Details of Pelosi’s visit were leaked to the media, likely by someone close to the administration, in the hope that an irate China would push Biden into cowing her. “They picked the wrong person,” says Representative Jim McGovern, Democrat of Massachusetts, who has worked with Ms Pelosi on China’s human rights record. “She’s someone who can’t be intimidated. She doesn’t give in to bullies.”
Much of the disquiet in Beijing has been about Pelosi’s timing. The Chinese Communist Party will hold its 20th congress this autumn, when Xi is expected to take on a controversial third term as president. Those who know Pelosi, however, privately suggest that among her considerations will have been the optics of her standing up to a global superpower in an effort to burnish her political legacy, with Democrats predicted to lose control of the House in the all-important November midterms.
Back home, the trip has been widely viewed as a success. The grande dame of the Democratic Party is deeply unpopular among Republicans, many of whom see her as an interfering coastal elite pushing a radical domestic agenda. Yet more than two-dozen GOP representatives signed a letter in support of her visit.
“We have enormous disagreements on 98 or 99 percent of things, but on this one, I think her instinct is right,” Newt Gingrich said in a statement. He was the last such senior US politician to visit Taiwan, 25 years ago. Congress has always taken a more hawkish line on Taiwan than the White House, whether Democrats or Republicans are in charge. And Pelosi has worked across party lines with the GOP to pass several big bills, including one to sanction Beijing for selling goods to America made with Uyghur Muslim forced labour.
Her aggressive anti-China stance in Congress has left her walking a careful tightrope with her voting base in San Francisco, where she represents one of the largest Asian-American communities in America. A small group from the US-China Peoples Friendship Association organized protests on Tuesday in the city’s downtown area.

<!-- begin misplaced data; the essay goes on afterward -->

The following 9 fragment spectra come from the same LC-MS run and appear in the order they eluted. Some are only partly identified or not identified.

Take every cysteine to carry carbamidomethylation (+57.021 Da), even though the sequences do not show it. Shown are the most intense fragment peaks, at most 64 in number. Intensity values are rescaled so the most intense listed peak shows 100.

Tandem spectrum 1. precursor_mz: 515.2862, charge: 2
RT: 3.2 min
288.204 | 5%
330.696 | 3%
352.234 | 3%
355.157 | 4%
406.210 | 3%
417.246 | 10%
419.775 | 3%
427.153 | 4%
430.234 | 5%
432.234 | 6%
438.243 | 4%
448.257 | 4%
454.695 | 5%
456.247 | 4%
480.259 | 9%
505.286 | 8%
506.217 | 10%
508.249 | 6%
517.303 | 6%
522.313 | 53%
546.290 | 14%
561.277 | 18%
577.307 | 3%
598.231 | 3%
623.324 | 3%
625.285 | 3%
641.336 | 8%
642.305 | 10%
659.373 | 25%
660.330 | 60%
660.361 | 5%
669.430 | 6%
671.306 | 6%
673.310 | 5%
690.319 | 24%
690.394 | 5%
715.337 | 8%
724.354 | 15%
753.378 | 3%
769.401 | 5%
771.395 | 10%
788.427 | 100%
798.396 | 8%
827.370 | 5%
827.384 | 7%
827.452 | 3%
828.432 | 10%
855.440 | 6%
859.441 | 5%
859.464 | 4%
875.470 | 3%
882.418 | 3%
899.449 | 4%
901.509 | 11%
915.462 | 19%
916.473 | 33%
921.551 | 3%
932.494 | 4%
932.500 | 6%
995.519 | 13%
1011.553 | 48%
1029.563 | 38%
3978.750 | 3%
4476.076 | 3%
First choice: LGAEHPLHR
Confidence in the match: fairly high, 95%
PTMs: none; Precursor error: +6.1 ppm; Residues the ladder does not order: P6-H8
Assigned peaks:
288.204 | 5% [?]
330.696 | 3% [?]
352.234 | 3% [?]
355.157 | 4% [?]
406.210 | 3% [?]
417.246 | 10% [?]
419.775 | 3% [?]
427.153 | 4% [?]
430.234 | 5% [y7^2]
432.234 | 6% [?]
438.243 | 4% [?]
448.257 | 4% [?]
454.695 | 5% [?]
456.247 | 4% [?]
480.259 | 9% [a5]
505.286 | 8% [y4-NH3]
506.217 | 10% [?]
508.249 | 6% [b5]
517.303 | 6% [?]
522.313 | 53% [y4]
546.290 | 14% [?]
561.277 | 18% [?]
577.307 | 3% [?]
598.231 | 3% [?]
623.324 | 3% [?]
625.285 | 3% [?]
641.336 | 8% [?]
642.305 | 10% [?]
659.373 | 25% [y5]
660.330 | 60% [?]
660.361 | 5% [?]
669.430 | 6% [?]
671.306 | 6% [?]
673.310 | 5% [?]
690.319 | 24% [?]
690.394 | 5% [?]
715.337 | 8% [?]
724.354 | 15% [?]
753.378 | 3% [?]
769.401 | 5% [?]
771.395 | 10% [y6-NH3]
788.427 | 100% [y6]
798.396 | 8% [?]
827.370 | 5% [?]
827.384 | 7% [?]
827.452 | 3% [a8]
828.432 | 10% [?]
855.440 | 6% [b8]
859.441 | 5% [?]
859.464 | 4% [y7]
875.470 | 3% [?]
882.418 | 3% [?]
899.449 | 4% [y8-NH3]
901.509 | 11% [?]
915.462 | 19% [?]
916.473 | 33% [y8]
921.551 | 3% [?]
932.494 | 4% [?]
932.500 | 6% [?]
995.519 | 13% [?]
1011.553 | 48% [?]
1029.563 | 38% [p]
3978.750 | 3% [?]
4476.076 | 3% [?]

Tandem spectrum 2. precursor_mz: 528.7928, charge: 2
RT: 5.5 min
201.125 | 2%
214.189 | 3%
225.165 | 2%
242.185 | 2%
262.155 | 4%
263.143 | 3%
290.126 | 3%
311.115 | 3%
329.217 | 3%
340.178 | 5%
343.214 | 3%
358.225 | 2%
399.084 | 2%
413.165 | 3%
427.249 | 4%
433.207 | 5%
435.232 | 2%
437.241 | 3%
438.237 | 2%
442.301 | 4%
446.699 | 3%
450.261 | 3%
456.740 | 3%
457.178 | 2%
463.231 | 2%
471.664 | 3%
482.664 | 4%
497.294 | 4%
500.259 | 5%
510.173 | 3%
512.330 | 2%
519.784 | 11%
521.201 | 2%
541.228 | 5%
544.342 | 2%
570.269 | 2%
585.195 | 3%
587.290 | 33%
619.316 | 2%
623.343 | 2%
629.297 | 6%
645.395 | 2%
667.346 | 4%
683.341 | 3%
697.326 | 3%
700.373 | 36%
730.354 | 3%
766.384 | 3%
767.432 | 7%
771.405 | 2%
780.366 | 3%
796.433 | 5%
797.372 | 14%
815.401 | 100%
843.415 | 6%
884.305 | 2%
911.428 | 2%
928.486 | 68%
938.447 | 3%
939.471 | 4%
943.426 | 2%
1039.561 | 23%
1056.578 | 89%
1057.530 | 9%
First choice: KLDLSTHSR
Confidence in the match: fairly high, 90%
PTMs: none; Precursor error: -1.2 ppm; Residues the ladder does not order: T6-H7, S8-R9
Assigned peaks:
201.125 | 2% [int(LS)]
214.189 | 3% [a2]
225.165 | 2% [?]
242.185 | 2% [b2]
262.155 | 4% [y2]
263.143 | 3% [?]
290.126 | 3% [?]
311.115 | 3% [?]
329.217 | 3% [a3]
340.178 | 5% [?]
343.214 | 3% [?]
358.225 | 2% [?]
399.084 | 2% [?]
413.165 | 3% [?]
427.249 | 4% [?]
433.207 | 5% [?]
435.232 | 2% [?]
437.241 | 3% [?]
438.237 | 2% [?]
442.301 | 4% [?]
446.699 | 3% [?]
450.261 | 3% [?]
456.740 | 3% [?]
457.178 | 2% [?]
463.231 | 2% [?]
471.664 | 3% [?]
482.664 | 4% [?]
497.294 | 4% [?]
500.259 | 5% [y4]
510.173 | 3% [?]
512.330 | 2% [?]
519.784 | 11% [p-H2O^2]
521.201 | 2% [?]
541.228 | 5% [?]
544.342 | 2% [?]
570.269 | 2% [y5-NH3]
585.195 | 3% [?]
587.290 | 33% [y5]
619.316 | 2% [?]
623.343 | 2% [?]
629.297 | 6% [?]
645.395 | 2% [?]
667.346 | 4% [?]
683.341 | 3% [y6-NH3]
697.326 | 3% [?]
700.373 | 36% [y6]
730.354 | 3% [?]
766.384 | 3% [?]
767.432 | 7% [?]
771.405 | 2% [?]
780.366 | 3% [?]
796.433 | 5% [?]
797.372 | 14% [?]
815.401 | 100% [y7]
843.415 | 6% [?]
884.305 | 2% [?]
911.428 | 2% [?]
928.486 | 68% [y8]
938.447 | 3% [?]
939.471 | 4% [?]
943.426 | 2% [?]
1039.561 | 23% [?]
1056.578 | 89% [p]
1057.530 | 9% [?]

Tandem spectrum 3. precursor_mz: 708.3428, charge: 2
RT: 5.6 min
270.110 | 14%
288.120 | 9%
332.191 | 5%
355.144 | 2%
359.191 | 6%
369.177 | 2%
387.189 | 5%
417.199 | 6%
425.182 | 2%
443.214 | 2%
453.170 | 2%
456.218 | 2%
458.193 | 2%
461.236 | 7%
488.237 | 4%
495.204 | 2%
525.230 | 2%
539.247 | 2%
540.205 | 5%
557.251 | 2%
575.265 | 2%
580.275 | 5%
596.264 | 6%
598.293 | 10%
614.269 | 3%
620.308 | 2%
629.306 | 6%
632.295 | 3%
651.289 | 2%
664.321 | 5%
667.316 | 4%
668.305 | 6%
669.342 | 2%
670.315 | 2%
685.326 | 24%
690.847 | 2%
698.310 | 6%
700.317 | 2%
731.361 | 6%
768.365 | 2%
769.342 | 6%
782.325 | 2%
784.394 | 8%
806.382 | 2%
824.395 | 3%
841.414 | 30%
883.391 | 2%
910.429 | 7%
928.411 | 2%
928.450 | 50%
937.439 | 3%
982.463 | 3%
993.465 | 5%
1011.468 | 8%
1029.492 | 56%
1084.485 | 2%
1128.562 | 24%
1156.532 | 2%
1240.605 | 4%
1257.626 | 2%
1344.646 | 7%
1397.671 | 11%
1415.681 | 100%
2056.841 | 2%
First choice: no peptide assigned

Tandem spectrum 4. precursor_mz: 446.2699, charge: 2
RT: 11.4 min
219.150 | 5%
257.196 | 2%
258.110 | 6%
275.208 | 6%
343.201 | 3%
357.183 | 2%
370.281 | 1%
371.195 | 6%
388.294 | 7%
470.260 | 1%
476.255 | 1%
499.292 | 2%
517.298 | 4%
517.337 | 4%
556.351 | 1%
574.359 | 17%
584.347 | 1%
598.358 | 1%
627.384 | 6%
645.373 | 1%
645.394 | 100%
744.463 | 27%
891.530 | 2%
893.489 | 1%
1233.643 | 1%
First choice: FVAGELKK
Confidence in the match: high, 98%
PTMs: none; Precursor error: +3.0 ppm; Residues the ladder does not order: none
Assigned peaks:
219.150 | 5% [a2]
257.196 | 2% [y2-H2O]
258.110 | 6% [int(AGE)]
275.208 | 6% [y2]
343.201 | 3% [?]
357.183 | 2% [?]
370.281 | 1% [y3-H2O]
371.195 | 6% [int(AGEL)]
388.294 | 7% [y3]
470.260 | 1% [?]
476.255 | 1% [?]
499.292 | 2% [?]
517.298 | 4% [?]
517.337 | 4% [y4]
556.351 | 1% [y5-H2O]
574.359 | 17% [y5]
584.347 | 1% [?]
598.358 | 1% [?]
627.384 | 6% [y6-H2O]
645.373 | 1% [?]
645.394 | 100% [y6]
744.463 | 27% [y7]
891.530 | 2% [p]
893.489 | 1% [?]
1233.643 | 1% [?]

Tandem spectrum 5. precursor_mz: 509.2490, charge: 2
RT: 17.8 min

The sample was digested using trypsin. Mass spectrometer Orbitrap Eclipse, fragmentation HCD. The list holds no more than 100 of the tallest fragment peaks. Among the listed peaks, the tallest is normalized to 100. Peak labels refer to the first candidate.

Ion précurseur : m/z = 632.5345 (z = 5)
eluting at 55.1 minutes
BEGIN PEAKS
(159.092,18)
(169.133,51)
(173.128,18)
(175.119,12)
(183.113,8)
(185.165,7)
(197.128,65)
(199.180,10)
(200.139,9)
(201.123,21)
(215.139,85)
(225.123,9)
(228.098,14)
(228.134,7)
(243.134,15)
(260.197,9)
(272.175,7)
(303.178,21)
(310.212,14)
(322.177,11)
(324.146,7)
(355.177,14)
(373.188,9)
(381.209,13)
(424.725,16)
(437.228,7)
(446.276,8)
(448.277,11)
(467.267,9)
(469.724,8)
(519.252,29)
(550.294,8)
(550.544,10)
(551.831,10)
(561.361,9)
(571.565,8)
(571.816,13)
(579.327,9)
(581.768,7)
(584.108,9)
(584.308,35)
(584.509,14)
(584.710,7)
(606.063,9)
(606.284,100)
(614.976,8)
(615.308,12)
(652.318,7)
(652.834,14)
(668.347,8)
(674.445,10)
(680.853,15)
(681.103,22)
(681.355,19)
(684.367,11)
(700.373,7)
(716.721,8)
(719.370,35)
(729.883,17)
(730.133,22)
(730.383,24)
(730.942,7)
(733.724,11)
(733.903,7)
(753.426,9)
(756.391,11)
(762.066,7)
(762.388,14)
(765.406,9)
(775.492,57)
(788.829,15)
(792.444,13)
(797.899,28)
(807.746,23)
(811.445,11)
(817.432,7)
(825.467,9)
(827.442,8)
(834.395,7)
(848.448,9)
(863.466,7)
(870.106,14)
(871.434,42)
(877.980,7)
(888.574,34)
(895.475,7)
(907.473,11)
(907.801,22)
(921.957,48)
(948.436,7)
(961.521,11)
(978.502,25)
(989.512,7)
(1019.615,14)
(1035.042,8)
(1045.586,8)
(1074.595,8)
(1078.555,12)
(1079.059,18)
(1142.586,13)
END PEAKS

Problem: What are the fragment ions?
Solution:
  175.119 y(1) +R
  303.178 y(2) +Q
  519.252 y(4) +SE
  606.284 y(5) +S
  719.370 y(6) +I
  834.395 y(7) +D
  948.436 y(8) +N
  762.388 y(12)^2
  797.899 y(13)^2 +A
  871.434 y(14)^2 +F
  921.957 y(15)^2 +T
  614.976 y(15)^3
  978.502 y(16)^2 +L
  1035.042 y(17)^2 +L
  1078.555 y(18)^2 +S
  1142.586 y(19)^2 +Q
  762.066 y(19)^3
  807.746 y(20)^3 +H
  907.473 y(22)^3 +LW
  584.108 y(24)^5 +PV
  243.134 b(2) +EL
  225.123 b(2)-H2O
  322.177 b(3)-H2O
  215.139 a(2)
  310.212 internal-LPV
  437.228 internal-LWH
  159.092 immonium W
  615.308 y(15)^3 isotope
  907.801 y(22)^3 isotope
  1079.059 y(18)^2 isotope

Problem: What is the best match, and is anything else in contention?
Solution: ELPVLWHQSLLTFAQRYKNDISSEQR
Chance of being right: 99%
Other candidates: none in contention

Julie Tang, a retired judge who attended the demonstration, told me Pelosi’s trip was a “very, very bad idea”. A lifelong Democrat, like most Asian-Americans, Tang had contributed to Pelosi’s political campaigns but is now rethinking her party affiliation. The speaker, she said, was “acting like a Republican, like an imperialist”. Anti-Asian attacks are already on the rise in the US and she worries the community will feel any fallout from worsening relations between the two nuclear powers.
David Lee, a political science lecturer in San Francisco, says that in the 35 years that Pelosi has represented the city of 187,000 Chinese- and Taiwanese-Americans, sympathies among her constituents have shifted decisively away from Taiwan independence. But for the most part, Chinese-Americans – most of whom are second, third and even fourth generation – pay little attention to what is happening across the Pacific.
In which case, Pelosi, who regularly garners over 75 per cent support in elections, need not worry too much about the personal cost of her trip. “We love you, Nancy,” reads a sign that a Taiwanese-born merchant has stuck up in an electronics shop in Chinatown this week. “Two more years!”